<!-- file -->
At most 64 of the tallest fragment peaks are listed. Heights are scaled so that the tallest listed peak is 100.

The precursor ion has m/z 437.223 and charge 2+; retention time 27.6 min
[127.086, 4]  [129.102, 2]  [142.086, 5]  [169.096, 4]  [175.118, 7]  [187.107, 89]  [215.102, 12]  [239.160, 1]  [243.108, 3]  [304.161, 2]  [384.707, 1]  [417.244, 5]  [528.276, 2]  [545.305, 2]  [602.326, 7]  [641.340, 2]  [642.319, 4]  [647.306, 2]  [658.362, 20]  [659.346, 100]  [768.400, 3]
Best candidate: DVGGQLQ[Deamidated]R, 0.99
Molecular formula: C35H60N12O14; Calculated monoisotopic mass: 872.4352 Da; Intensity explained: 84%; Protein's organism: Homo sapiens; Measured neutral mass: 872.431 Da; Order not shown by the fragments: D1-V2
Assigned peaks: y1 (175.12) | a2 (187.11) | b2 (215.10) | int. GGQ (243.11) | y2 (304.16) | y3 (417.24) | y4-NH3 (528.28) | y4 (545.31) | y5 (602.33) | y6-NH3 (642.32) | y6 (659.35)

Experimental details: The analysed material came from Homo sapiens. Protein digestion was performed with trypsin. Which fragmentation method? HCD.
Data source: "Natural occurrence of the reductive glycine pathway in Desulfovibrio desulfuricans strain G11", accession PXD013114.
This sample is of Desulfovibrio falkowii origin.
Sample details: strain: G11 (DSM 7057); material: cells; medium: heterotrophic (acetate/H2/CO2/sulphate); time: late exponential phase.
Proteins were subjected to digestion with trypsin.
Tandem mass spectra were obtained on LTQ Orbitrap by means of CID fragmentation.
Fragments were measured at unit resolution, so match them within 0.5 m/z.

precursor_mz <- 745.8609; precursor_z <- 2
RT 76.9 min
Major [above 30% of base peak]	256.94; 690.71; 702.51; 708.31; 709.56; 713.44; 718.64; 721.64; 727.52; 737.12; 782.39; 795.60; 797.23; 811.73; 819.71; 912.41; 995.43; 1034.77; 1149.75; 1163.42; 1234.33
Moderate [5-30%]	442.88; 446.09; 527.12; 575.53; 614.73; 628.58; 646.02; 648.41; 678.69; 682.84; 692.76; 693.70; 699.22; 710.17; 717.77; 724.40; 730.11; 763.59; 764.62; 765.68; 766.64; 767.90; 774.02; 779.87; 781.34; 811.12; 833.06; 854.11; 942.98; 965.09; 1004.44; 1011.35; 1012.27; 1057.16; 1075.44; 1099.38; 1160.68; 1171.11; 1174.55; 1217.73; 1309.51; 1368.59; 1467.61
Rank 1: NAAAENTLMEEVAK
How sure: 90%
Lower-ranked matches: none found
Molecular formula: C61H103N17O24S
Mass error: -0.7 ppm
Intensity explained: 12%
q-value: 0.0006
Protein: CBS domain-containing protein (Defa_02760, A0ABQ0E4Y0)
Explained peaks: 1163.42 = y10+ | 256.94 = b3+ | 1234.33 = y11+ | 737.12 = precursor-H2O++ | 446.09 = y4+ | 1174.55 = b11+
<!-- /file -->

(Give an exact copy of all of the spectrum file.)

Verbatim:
At most 64 of the tallest fragment peaks are listed. Heights are scaled so that the tallest listed peak is 100.

The precursor ion has m/z 437.223 and charge 2+; retention time 27.6 min
[127.086, 4]  [129.102, 2]  [142.086, 5]  [169.096, 4]  [175.118, 7]  [187.107, 89]  [215.102, 12]  [239.160, 1]  [243.108, 3]  [304.161, 2]  [384.707, 1]  [417.244, 5]  [528.276, 2]  [545.305, 2]  [602.326, 7]  [641.340, 2]  [642.319, 4]  [647.306, 2]  [658.362, 20]  [659.346, 100]  [768.400, 3]
Best candidate: DVGGQLQ[Deamidated]R, 0.99
Molecular formula: C35H60N12O14; Calculated monoisotopic mass: 872.4352 Da; Intensity explained: 84%; Protein's organism: Homo sapiens; Measured neutral mass: 872.431 Da; Order not shown by the fragments: D1-V2
Assigned peaks: y1 (175.12) | a2 (187.11) | b2 (215.10) | int. GGQ (243.11) | y2 (304.16) | y3 (417.24) | y4-NH3 (528.28) | y4 (545.31) | y5 (602.33) | y6-NH3 (642.32) | y6 (659.35)

Experimental details: The analysed material came from Homo sapiens. Protein digestion was performed with trypsin. Which fragmentation method? HCD.
Data source: "Natural occurrence of the reductive glycine pathway in Desulfovibrio desulfuricans strain G11", accession PXD013114.
This sample is of Desulfovibrio falkowii origin.
Sample details: strain: G11 (DSM 7057); material: cells; medium: heterotrophic (acetate/H2/CO2/sulphate); time: late exponential phase.
Proteins were subjected to digestion with trypsin.
Tandem mass spectra were obtained on LTQ Orbitrap by means of CID fragmentation.
Fragments were measured at unit resolution, so match them within 0.5 m/z.

precursor_mz <- 745.8609; precursor_z <- 2
RT 76.9 min
Major [above 30% of base peak]	256.94; 690.71; 702.51; 708.31; 709.56; 713.44; 718.64; 721.64; 727.52; 737.12; 782.39; 795.60; 797.23; 811.73; 819.71; 912.41; 995.43; 1034.77; 1149.75; 1163.42; 1234.33
Moderate [5-30%]	442.88; 446.09; 527.12; 575.53; 614.73; 628.58; 646.02; 648.41; 678.69; 682.84; 692.76; 693.70; 699.22; 710.17; 717.77; 724.40; 730.11; 763.59; 764.62; 765.68; 766.64; 767.90; 774.02; 779.87; 781.34; 811.12; 833.06; 854.11; 942.98; 965.09; 1004.44; 1011.35; 1012.27; 1057.16; 1075.44; 1099.38; 1160.68; 1171.11; 1174.55; 1217.73; 1309.51; 1368.59; 1467.61
Rank 1: NAAAENTLMEEVAK
How sure: 90%
Lower-ranked matches: none found
Molecular formula: C61H103N17O24S
Mass error: -0.7 ppm
Intensity explained: 12%
q-value: 0.0006
Protein: CBS domain-containing protein (Defa_02760, A0ABQ0E4Y0)
Explained peaks: 1163.42 = y10+ | 256.94 = b3+ | 1234.33 = y11+ | 737.12 = precursor-H2O++ | 446.09 = y4+ | 1174.55 = b11+